The very disturbing problem of sexual abuse and sexual assault against developmentally disabled individuals was recently brought to my attention by National Public Radio (NPR).
NPR did an episode of Morning Edition and All Things Considered on the subject which you can find on their website at For Some With Intellectual Disabilities, Ending Abuse Starts With Sex Ed , In Their Words, Adults With Intellectual Disabilities Tell Their Sexual Assault Stories, and The Sexual Assault Epidemic No One Talks About.
Of course, I have not been unaware of the problem, but up until then it was the kind of problem that I didn’t really want to think about.
But not thinking about it isn’t going to help the situation and as the aging mother of an adult daughter who is profoundly affected by an intellectual disability, it is crucial for her safety that I start thinking about it.
The statistic are really quite horrifying!
According to one study:
- A staggering 49% of individuals with developmental disabilities will experience 10 or more incidents of sexual abuse in their lifetimes!
- An even more staggering and terrifying 97% to 99% of the sexual abusers are people that the disabled victim knows and trusts.
- 32% of sexual crimes against the disabled are done by family members or acquaintances.
- 44% of sexual crimes against the disabled are inflicted by trusted caregivers.
- People with communication and/or behavioral disorders are at a higher risk of being sexually abused than the general public.
- Developmentally disabled children are 4 times more likely than their typical peers to be sexually abused.
Contrary to what some ignorant people believe, sexual assault is NOT a crime of lust.
Sexual assault is a crime of violence, anger, power and control!
It is sex being used as a weapon against the victim!
Sexual abuse is not necessarily physical.
Exposing one’s genitals, showing pornography, and using sexually explicit language are all forms of sexual abuse!
The effects of sexual assault/abuse are devastating.
Sexual assault can adversely affect the victim psychologically, physically and behaviorally.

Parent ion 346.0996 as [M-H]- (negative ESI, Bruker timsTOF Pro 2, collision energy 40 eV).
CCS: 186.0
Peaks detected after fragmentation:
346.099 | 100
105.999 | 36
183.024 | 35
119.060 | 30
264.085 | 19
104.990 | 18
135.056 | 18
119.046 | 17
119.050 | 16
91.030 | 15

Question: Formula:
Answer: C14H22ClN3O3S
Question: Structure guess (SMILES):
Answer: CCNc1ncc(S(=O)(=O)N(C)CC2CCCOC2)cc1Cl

The sexual abuse of the developmentally disabled often goes unreported. As a result, unwanted and untreated pregnancies and STD’s frequently occur.
Unfortunately, sexual abuse of the disabled so often goes unreported because many of our precious children don’t understand what has happened to them and/or they can’t tell us.
If your intellectually impaired loved one suddenly begins suffering with any of the following symptoms, they may have recently been sexually abused:
- Sleep disorders
- Panic attacks
- Feelings of guilt
- Loss of trust
- Self injury
- Sexually inappropriate behavior
What can we do to prevent further sex crimes against our most vulnerable population?
- Society needs to recognize and admit that sex crimes against the disabled exists.
- Society needs to believe that people with developmental disabilities are equally as valuable as the non-disabled.
- Employees working with the disabled should be required to submit to routine and continuing background checks, not just when they are first employed.
- Sex crimes against the disabled need to be reported. Report them even if only suspected. Proof is not required to report a sexual crime.
- People with intellectual impairments need to receive a sex education at a level they can understand.
- And lastly, in my opinion, too many schools and other authority figures use teaching methods that emphasize and require the complete compliance and obedience of their disabled students. Since the majority of the people committing these crimes are also authority figures our children think they must obey them no matter what!
Parents, if our children can understand and communicate, we must:
- Teach them about sex.
- Make sure they know what appropriate and inappropriate touching is and that they can refuse to let someone touch them.
- Be sure our children understand that they do NOT have to obey a teacher or caregiver who tries to sexually abuse them.
- Teach them that they should tell us if someone touches then inappropriately or hurts them in any way.
For our precious children that can’t communicate, we must:
- Make sure everyone working with our children have authentically good references.
- Require periodic background checks. Not just when initially hired.
- Only leave our children alone with a caretaker if we totally trust them and feel comfortable doing so.
- Not be pressured into leaving our children with anyone or in any situation that we might have a “bad gut feeling” about. Parents should trust their instincts.